Reading time: 4:00min | Quoted from my article The big theft. They have human faces: Marc Zuckerberg, Jeff Bezos, Larry Page and many more. And they all lean politically towards a liberal, progressive view on the world. It might be worth to assess what liberal and progressive means.
How come that I as a European don’t consider them as liberal? That has a lot to do with the term liberal and what it means to me. We, in Europe, understand liberal in two contexts. There’s the term liberal in an economic sense, and there’s the word liberal in an attitude sense. I like to take a closer view of the attitude side.
A liberal attitude means to me to be an open-minded person in all areas of social life. A liberal person is tolerant, open to democratic processes and respectful towards minorities. Liberal also means that education is understood as the key to resolving many social issues and hence belongs best to the public domain. It also means that the government should take care of the people in certain areas that need greater protection, e.g. medicare, pensions, traffic, and civil safety, such as gun control, crime protection and the military forces. That does not mean a vast welfare state or even a deep state is required — on the contrary. In Europe, liberal people believe in self-responsibility and think favourably of the market forces when socially constrained. They believe in the sciences’ power and have an affection for the arts and culture in general. Liberals regard religion and sexuality as a private matter, which is, of course, of no one else concern.
There are many similarities to the typical American or British idea of liberal thinking. But being liberal doesn’t mean being left as it does in the States. In Germany, you can be liberal and a leftist, standing up for social equality. You can be liberal with a bias to conservatism and entrepreneurship. And you can be a liberal green who cares about climate, environment and nature conservation. Or be a mixture of all three.
But liberal people would never think of themselves being superior to others (unless they suffer a personality disorder). However, in the discourse with conservatives, liberals are often denounced of being intolerant. That is contradictory to what liberalism means. The conflict and the notion that liberals are intolerant happens when conservatives come in conflict with the don’ts of liberalism which are racism, sexism, intolerance in general, you name it. For liberals, tolerance towards others is a core value, if not the most important human value. Not so for far-right conservatives and neither for the far-left. Conservatives like to speak of values when their intolerant opinions thwart meaningful developments and trigger the rebuke of liberals.
Which brings me to progress. There are three different positions to progress in society.
- Now is good for me. Developments that could risk my status quo must be avoided; thus, progress is bad.
- Now is only good for a few. Progress towards an equal society must be fought for.
- Progress is part of nature’s forces and thus unavoidable but should be directed in a meaningful direction.
These three stances towards progress define the political position one takes in society. The first example describes a classic right-wing conservative who see progress as bad. As is progressing climate warming, which cannot be human-made, even can’t exist despite scientific evidence. As progress is always be seen as a bad thing, obnoxious attitudes such as racism or sexism prevail – to the advantage of the ruling class. The same applies to gayness and many other issues that concern minorities and require progress to be resolved.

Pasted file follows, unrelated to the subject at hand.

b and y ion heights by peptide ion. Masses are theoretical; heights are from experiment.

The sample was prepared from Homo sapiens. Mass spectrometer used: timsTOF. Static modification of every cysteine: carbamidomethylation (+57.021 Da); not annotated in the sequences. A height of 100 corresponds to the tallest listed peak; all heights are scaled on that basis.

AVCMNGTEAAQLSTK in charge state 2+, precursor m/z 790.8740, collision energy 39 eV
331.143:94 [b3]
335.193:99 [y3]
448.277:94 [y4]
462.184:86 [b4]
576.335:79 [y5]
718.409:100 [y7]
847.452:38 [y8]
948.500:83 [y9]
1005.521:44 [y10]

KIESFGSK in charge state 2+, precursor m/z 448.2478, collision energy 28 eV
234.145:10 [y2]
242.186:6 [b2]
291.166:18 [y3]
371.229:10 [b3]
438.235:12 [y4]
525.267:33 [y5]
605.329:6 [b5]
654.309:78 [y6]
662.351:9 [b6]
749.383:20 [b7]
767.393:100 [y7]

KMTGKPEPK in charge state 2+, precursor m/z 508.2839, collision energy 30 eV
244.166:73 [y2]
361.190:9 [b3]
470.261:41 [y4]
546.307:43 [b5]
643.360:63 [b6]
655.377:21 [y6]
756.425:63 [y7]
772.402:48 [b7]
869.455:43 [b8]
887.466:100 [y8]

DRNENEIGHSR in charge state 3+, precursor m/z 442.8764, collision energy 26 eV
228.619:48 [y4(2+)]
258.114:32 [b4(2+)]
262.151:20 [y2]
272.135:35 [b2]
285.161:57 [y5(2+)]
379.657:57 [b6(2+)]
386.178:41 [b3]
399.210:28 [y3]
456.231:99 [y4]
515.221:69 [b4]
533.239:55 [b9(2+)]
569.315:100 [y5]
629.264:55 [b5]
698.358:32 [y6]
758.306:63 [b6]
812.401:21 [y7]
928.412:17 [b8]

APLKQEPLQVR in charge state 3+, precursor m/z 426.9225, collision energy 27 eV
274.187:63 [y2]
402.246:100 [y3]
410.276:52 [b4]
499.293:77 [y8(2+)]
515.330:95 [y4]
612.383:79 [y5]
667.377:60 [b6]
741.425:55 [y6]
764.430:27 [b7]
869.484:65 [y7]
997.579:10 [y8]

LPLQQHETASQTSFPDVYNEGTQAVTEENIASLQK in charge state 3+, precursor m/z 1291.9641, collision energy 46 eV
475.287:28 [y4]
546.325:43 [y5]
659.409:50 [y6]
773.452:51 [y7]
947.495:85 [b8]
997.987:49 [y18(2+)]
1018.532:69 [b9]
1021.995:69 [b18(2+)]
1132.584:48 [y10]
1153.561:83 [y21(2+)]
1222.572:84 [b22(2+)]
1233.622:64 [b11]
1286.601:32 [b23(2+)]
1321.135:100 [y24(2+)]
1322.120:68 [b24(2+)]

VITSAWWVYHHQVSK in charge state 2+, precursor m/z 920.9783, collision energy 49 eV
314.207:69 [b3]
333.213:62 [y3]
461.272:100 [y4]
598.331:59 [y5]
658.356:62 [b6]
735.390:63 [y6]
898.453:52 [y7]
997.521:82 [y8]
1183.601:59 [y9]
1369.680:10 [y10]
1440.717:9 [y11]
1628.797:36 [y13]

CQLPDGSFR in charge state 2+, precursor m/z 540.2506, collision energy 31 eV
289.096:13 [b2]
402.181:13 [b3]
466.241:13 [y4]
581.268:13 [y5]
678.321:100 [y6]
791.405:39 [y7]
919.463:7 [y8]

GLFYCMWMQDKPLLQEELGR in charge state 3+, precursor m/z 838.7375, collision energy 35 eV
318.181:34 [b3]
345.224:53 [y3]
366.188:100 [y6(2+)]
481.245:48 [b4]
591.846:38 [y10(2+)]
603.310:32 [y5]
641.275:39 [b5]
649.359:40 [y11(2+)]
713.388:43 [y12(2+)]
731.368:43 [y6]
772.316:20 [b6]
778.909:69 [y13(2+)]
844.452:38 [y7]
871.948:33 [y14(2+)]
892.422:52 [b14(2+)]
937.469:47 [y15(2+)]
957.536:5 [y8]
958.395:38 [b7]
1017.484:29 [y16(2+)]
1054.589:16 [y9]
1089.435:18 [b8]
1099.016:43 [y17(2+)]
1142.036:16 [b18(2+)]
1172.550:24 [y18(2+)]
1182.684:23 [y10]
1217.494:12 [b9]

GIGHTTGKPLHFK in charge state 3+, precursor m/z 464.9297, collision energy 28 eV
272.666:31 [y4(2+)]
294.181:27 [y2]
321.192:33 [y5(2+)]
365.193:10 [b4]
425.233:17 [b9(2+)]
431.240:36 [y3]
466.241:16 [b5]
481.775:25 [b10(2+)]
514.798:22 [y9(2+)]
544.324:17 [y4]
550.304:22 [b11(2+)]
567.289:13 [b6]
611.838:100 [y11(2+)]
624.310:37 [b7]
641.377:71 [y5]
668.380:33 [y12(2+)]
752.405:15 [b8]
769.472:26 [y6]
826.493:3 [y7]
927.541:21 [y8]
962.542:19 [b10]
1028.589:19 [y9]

The second example is the attitude of the left. The left sees today’s society as overdue (always has done that for centuries), and social changes must be realised towards a bright future. For the radical left, this future is a communist state which is, by nature, authoritarian and totalitarian. When the extreme left and the far-right merge we get national-socialism, in short nazis.
The third example is a pragmatic view of things and is neither politically right nor left. Liberals, by definition, don’t see things through the looking glass of their advantage or of an ideology but with pragmatism for the greater good. Which, again, makes them suspicious to conservatives who, by definition, want things to stay as they are to their advantage.
And this is why the billionaires mentioned above are not liberals. Their advantage drives their point of view on things. Thus, all their support of typical liberal topics such as gender and race equality disguise their real intentions: as much wealth and power as possible. And since they have it all, things must stay as they are. That’s what they are fighting for.
Theses tech industry’s leaders were all for progress, called themselves progressives from the heart, back then in the early 2000 years and were celebrated as heroes of liberalism. But that’s now a tale from the past. The truth is, liberalism’s mantra of equality as a principle is undoubtedly not their motivation of action, never was. Entitlement and superiority, even supremacy is their inner-self. And that’s the reason why Mark Zuckerberg did so well in Trump’s America as did all the others of his ilk.
One question remains: why then to support liberal core values such as gender and race equality? The answer is as easy as it gets: a large margin of their clientele is liberal city dwellers. Their liberalism is only an empty brand. How spineless.